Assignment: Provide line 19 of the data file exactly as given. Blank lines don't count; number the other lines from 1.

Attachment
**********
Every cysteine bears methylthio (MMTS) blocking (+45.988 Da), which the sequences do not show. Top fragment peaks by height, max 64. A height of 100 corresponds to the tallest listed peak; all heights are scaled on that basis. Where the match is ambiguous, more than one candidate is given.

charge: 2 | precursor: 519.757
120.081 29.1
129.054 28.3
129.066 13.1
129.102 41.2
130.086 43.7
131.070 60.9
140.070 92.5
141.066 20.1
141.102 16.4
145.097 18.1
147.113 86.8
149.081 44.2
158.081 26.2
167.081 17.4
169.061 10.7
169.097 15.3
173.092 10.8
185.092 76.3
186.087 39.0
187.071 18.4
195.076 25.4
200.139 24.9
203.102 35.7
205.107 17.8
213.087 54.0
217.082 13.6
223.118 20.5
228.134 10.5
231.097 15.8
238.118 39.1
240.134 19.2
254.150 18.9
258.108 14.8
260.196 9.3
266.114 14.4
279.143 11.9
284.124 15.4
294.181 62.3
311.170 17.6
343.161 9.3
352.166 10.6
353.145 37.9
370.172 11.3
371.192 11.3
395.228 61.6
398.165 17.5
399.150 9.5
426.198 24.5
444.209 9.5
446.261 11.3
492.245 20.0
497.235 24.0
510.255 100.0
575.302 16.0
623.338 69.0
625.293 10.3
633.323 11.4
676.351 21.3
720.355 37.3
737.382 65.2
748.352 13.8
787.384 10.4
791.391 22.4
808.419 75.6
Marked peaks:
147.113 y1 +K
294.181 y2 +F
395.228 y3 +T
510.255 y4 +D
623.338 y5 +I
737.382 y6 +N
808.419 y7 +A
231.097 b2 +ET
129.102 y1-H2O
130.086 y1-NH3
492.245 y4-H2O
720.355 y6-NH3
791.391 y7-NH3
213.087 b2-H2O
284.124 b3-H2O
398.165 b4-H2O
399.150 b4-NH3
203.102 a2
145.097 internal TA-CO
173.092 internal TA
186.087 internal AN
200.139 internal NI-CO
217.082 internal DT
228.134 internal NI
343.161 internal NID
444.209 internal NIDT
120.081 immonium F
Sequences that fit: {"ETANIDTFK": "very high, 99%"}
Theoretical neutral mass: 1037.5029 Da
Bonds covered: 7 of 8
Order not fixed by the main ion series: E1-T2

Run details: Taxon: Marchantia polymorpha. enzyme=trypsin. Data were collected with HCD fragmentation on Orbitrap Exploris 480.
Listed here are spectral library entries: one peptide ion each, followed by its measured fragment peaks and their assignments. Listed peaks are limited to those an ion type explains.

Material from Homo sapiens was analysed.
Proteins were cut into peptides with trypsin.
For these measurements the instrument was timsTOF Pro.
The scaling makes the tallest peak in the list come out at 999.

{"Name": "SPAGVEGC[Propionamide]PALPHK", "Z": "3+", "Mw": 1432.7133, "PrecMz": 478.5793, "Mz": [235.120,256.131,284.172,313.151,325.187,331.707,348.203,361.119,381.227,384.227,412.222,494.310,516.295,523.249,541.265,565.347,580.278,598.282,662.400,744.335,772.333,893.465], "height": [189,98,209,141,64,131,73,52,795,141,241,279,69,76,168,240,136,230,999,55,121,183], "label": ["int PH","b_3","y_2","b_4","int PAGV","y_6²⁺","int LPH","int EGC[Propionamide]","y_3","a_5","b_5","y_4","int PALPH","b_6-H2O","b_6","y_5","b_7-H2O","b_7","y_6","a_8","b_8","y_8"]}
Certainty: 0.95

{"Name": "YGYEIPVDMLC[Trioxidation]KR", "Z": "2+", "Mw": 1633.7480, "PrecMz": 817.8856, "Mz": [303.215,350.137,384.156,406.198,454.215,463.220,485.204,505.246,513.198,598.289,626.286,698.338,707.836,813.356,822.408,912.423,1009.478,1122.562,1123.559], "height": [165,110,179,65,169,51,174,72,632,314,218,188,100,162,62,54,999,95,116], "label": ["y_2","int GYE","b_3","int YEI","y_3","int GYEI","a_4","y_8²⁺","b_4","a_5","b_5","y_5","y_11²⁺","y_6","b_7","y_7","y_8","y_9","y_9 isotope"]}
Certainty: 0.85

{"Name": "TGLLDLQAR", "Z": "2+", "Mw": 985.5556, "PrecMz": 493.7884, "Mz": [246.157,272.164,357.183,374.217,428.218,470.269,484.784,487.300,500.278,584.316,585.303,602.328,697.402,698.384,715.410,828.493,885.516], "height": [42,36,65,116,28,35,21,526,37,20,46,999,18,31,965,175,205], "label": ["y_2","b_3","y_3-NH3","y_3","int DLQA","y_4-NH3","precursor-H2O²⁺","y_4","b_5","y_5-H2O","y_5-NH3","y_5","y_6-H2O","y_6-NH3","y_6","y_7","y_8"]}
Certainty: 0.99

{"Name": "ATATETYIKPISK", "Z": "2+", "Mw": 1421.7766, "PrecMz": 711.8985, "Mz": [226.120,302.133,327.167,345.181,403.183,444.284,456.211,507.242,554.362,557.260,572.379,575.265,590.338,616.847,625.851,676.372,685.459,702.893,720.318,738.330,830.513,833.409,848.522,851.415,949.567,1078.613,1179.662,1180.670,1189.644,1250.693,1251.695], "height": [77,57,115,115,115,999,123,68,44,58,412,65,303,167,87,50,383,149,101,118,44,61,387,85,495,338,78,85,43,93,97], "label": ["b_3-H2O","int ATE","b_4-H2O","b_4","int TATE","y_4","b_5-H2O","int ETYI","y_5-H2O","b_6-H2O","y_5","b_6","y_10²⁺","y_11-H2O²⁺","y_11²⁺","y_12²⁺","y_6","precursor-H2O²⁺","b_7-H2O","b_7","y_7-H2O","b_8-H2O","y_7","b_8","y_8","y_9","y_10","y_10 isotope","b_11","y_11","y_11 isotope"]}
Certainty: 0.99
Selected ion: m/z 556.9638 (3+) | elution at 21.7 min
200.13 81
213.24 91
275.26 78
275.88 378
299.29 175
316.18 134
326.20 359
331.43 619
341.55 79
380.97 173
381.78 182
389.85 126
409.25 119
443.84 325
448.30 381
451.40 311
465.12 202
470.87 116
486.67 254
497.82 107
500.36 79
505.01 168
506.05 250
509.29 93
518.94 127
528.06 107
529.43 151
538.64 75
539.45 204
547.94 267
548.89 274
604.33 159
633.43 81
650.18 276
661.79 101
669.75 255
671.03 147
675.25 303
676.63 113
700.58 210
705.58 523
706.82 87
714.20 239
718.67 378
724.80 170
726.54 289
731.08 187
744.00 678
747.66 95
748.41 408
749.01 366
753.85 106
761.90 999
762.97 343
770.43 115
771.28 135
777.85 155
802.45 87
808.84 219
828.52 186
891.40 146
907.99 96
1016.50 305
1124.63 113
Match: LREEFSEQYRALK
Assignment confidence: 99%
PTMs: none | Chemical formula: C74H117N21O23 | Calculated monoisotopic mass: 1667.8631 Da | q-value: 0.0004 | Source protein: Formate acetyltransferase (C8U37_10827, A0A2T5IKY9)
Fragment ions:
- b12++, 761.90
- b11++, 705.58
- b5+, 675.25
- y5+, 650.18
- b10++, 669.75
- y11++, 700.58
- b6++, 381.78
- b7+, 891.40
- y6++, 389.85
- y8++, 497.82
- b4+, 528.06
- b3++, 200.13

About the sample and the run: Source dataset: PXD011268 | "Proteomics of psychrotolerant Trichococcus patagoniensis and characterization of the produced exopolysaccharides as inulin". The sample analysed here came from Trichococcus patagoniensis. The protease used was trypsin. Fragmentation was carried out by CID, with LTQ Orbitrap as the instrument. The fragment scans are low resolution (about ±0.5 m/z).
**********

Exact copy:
173.092 10.8